Lagaan was a groundbreaking film, but a Bollywood film nonetheless. My favorite song-dance sequence is the one where the villagers, well Gauri and Bhuvan and friends, celebrate Krishna’s birthday. In the song, the girl complains that Radha is anxious about Krishna’s philandering ways and the boy replies that Radha should be understanding because there’s no one else in Krishna’s heart but Radha.
When the meaning of the song is explained to her, Elizabeth asks Gauri: Is Radha Krishna’s wife?
Oh no, Krishna’s wife is Rukmini!
Of course Radha-Krishna are anything but married. Imagine the shock the Victorian girl would have felt upon realizing that the villagers were celebrating an extra-marital affair with such fanfare.
It is not just that Bollywood village in the high noon of Raj. Gita Govinda and other songs celebrating Radha-Krishna are sung in every modern Indian language. And not just in India. Songs on the theme were thriving in an unexpected place, in an unexpected time. Among Bangladeshi youth, in the early years of this century, when the country seemed to increasingly Islamicising. Partly influenced by the music coming out of the diaspora in Londonistan, songs like this one, celebrating the union of Radha-Krishna in the Nikunja Temple became massive hits.
Over the fold, let me note a few examples of Bangla rock – and let’s not be pedantic here, I’ll use rock as a shorthand for western-influenced urban music, including pop, reggae, hip hop and other genres.
Like so many other things in Bangladesh, the story of Bangla rock goes back to the heady early 1970s, when the country won its freedom. And one person stands above all when it comes to that scene – Azam Khan. Known as Guru to his fans, Azam Khan was a cultural activist in the dying days of united Pakistan, and a Mukti Bahini guerilla in 1971.
Bangladesh’s first years were not happy days. Azam Khan captured the zeitgeist of the era. A decade before Bruce Springsteen wrote Born in the USA, Azam Khan wrote Bangladesh, about a slum dwelling infant who dies of hunger. Just like the chorus in the Boss’ anthem somehow affirmed the American promise (so much so that Ronald Reagan adopted the song), Guru’s chorus Bang-la-desh spoke of a defiant people fighting immense odds. I haven’t been able to find an original recording of the song online (a later, and not-so-good cover is here, along with his other hits). Another song that captured the angry mood of the time is Jala Jala – listen to Khan groan frustration, frustration na!
The 1970s saw unprecedented change in Bangladeshi society. Urbanisation kicked off. Social dynamics changed. The Liberation War was also followed by the beginning of the process of the liberation of women. Artists, writers and filmmakers tried to capture these changes. Salahuddin Zaki’s Ghuddi, featuring a very young Subarna Mustafa, who would eventually become one of the most acclaimed actresses of recent decades, is one example of that. The Akhand brothers’ Abar elo je shondhya from that movie is a staple of any musical adda involving Bangladeshis of a certain age.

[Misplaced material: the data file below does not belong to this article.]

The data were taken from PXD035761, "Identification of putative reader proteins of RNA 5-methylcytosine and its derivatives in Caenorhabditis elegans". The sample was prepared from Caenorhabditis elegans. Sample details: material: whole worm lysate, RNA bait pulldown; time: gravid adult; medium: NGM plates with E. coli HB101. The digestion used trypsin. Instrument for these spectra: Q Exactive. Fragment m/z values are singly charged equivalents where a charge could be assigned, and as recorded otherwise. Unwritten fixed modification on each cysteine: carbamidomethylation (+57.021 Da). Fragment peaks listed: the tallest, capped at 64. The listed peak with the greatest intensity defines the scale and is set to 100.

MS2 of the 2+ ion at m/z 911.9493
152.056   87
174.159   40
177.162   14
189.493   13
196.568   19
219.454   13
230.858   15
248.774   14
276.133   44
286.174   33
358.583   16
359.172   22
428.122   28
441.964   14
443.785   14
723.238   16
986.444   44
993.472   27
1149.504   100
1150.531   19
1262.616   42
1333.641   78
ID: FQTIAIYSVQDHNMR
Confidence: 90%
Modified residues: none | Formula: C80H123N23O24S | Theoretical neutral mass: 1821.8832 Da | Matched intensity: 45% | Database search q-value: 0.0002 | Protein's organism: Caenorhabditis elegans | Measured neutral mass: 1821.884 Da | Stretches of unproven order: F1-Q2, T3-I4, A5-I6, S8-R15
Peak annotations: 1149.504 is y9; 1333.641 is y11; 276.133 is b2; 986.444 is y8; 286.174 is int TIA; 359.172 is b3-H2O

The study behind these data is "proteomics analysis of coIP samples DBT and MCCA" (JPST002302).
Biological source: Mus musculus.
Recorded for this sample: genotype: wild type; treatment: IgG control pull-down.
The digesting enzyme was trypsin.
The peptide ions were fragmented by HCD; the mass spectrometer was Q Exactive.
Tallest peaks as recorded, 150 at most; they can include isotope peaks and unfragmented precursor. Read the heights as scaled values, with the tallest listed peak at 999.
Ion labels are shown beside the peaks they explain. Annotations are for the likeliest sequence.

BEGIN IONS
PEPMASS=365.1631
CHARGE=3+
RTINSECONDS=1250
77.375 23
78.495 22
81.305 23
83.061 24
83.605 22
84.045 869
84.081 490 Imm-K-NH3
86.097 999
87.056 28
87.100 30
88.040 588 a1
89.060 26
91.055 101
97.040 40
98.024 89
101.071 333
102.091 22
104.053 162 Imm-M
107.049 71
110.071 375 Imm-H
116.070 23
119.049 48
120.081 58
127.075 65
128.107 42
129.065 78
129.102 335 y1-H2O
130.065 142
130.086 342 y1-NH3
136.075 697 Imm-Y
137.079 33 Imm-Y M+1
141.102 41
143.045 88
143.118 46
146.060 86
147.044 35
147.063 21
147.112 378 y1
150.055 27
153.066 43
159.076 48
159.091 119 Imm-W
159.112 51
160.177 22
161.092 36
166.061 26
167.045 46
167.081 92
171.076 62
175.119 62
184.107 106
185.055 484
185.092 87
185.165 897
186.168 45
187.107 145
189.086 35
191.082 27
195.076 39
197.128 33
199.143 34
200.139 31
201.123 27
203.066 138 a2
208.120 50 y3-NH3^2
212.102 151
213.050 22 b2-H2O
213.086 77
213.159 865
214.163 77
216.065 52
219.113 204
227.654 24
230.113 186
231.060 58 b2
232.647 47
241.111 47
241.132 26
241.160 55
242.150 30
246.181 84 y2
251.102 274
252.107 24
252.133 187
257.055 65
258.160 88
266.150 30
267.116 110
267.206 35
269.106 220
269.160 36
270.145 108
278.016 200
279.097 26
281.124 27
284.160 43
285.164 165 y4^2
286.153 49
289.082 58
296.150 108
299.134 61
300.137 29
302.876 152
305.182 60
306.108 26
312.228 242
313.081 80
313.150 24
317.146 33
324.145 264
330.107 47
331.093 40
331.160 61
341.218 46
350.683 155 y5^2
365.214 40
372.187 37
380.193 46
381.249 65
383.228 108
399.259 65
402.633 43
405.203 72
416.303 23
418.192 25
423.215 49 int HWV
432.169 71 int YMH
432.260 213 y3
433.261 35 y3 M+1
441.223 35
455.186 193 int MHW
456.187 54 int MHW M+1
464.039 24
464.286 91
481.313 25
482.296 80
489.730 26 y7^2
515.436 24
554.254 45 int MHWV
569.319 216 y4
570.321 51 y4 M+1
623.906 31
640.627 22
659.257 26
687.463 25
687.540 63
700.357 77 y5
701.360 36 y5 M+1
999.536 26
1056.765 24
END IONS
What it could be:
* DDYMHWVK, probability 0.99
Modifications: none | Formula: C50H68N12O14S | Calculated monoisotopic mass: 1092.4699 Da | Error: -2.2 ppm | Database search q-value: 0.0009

Major Bangla acts of the 1980s and 1990s included Souls, Miles, Feedback, Ayub Bachchu, James. They sold hit albums. Their concerts filled stadia and auditoria. Their songs played on satellite TV, not just in Bangladesh but across the border too. Here is a brief history of Bangla rock into the last decade.
In more recent years, Bangla rockers have delved into the country’s syncretic past. The result is a fusion of Bangla folk with blues/jazz/rock – very much in the mode of Sachin and Rahul Dev Burmans. Anusheh Anadil is a great example of that movement. And as the video below shows, she is very much known in Indian Bengal.
For all the flourishing of culture and creativity, Bangladesh continues to have a rocky existence, and this ain’t the music I am talking about. The same decade that saw Habib, Anusheh, Arnob and Shumi sing about Radha-Krishna, or revived Lalon Fakir, was also the time of jihadi violence. Bangladesh’s democracy remains fragile with a seemingly never ending cycle of street violence, permanent electioneering and occasional military intervention. A rising living standard is accompanied by grotesque inequalities. Hyder Hussain sang about all of these in the 30th year of Bangladesh. A decade later, as the country marks the 40th anniversary of liberation today, he could sing this again.
Bangladesh doesn’t have a Coke Studio, but it has had a TV revolution very much like that of India and Pakistan. The TV revolution fuelled another one – Bangla rock. In a different time in a different place, people thought that rock music would change the world. We live in a more cynical age, and know better than to expect songs to silence guns.
But wouldn’t it be nice if we were wrong?
(Jyoti Rahman is a well-known Bangladeshi blogger and a frequent contributor to Kafila. This post benefitted from discussions with Rumi Ahmed and Naeem Mohaiemen.)
Previously by Jyoti Rahman in Kafila: